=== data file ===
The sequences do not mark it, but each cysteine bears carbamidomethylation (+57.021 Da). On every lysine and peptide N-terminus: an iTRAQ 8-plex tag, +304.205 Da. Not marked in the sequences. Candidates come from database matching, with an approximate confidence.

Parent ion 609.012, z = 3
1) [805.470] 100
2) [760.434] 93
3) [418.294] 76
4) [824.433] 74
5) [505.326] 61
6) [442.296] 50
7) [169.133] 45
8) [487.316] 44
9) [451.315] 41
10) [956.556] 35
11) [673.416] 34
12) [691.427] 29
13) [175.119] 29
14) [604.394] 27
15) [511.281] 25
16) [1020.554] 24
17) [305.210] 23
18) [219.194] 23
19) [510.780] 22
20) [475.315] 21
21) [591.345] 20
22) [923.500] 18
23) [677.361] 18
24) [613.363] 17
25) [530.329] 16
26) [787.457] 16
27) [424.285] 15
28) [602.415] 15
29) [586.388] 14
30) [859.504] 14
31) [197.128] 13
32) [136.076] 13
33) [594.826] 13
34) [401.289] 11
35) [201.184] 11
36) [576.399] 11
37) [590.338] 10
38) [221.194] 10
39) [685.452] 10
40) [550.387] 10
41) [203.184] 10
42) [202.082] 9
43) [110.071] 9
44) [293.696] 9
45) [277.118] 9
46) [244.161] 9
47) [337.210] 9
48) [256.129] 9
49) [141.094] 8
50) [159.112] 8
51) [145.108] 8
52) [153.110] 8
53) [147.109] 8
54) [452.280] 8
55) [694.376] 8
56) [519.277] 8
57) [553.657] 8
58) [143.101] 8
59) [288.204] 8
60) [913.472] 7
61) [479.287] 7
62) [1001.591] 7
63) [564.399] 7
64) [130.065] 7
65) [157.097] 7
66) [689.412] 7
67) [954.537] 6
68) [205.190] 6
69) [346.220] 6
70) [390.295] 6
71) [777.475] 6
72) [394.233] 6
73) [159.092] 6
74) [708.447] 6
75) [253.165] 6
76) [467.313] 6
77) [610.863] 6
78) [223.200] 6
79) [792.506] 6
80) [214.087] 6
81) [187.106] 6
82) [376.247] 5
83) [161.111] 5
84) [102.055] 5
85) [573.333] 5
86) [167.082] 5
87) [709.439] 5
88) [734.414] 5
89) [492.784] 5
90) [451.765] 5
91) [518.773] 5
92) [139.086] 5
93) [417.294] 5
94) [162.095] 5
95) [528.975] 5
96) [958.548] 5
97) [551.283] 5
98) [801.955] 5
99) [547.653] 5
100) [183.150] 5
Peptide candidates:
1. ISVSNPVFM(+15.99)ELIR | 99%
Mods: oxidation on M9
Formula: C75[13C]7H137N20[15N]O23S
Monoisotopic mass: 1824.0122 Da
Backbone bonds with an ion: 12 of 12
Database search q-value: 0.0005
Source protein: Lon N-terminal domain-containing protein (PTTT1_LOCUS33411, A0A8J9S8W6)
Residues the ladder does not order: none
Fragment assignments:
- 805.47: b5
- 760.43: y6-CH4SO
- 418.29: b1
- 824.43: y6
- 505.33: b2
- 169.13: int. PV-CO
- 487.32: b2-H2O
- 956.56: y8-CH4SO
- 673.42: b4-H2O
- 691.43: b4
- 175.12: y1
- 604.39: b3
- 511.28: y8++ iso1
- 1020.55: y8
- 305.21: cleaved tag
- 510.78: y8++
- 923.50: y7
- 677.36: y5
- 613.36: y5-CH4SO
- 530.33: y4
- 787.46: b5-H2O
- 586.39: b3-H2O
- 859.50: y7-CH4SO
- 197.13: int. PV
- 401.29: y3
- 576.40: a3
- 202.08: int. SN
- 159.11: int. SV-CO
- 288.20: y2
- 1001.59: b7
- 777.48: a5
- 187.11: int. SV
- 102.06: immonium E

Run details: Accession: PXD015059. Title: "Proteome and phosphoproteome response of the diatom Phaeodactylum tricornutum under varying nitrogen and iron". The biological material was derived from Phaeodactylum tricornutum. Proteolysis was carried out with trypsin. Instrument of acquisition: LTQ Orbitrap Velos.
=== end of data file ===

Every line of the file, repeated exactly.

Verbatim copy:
The sequences do not mark it, but each cysteine bears carbamidomethylation (+57.021 Da). On every lysine and peptide N-terminus: an iTRAQ 8-plex tag, +304.205 Da. Not marked in the sequences. Candidates come from database matching, with an approximate confidence.

Parent ion 609.012, z = 3
1) [805.470] 100
2) [760.434] 93
3) [418.294] 76
4) [824.433] 74
5) [505.326] 61
6) [442.296] 50
7) [169.133] 45
8) [487.316] 44
9) [451.315] 41
10) [956.556] 35
11) [673.416] 34
12) [691.427] 29
13) [175.119] 29
14) [604.394] 27
15) [511.281] 25
16) [1020.554] 24
17) [305.210] 23
18) [219.194] 23
19) [510.780] 22
20) [475.315] 21
21) [591.345] 20
22) [923.500] 18
23) [677.361] 18
24) [613.363] 17
25) [530.329] 16
26) [787.457] 16
27) [424.285] 15
28) [602.415] 15
29) [586.388] 14
30) [859.504] 14
31) [197.128] 13
32) [136.076] 13
33) [594.826] 13
34) [401.289] 11
35) [201.184] 11
36) [576.399] 11
37) [590.338] 10
38) [221.194] 10
39) [685.452] 10
40) [550.387] 10
41) [203.184] 10
42) [202.082] 9
43) [110.071] 9
44) [293.696] 9
45) [277.118] 9
46) [244.161] 9
47) [337.210] 9
48) [256.129] 9
49) [141.094] 8
50) [159.112] 8
51) [145.108] 8
52) [153.110] 8
53) [147.109] 8
54) [452.280] 8
55) [694.376] 8
56) [519.277] 8
57) [553.657] 8
58) [143.101] 8
59) [288.204] 8
60) [913.472] 7
61) [479.287] 7
62) [1001.591] 7
63) [564.399] 7
64) [130.065] 7
65) [157.097] 7
66) [689.412] 7
67) [954.537] 6
68) [205.190] 6
69) [346.220] 6
70) [390.295] 6
71) [777.475] 6
72) [394.233] 6
73) [159.092] 6
74) [708.447] 6
75) [253.165] 6
76) [467.313] 6
77) [610.863] 6
78) [223.200] 6
79) [792.506] 6
80) [214.087] 6
81) [187.106] 6
82) [376.247] 5
83) [161.111] 5
84) [102.055] 5
85) [573.333] 5
86) [167.082] 5
87) [709.439] 5
88) [734.414] 5
89) [492.784] 5
90) [451.765] 5
91) [518.773] 5
92) [139.086] 5
93) [417.294] 5
94) [162.095] 5
95) [528.975] 5
96) [958.548] 5
97) [551.283] 5
98) [801.955] 5
99) [547.653] 5
100) [183.150] 5
Peptide candidates:
1. ISVSNPVFM(+15.99)ELIR | 99%
Mods: oxidation on M9
Formula: C75[13C]7H137N20[15N]O23S
Monoisotopic mass: 1824.0122 Da
Backbone bonds with an ion: 12 of 12
Database search q-value: 0.0005
Source protein: Lon N-terminal domain-containing protein (PTTT1_LOCUS33411, A0A8J9S8W6)
Residues the ladder does not order: none
Fragment assignments:
- 805.47: b5
- 760.43: y6-CH4SO
- 418.29: b1
- 824.43: y6
- 505.33: b2
- 169.13: int. PV-CO
- 487.32: b2-H2O
- 956.56: y8-CH4SO
- 673.42: b4-H2O
- 691.43: b4
- 175.12: y1
- 604.39: b3
- 511.28: y8++ iso1
- 1020.55: y8
- 305.21: cleaved tag
- 510.78: y8++
- 923.50: y7
- 677.36: y5
- 613.36: y5-CH4SO
- 530.33: y4
- 787.46: b5-H2O
- 586.39: b3-H2O
- 859.50: y7-CH4SO
- 197.13: int. PV
- 401.29: y3
- 576.40: a3
- 202.08: int. SN
- 159.11: int. SV-CO
- 288.20: y2
- 1001.59: b7
- 777.48: a5
- 187.11: int. SV
- 102.06: immonium E

Run details: Accession: PXD015059. Title: "Proteome and phosphoproteome response of the diatom Phaeodactylum tricornutum under varying nitrogen and iron". The biological material was derived from Phaeodactylum tricornutum. Proteolysis was carried out with trypsin. Instrument of acquisition: LTQ Orbitrap Velos.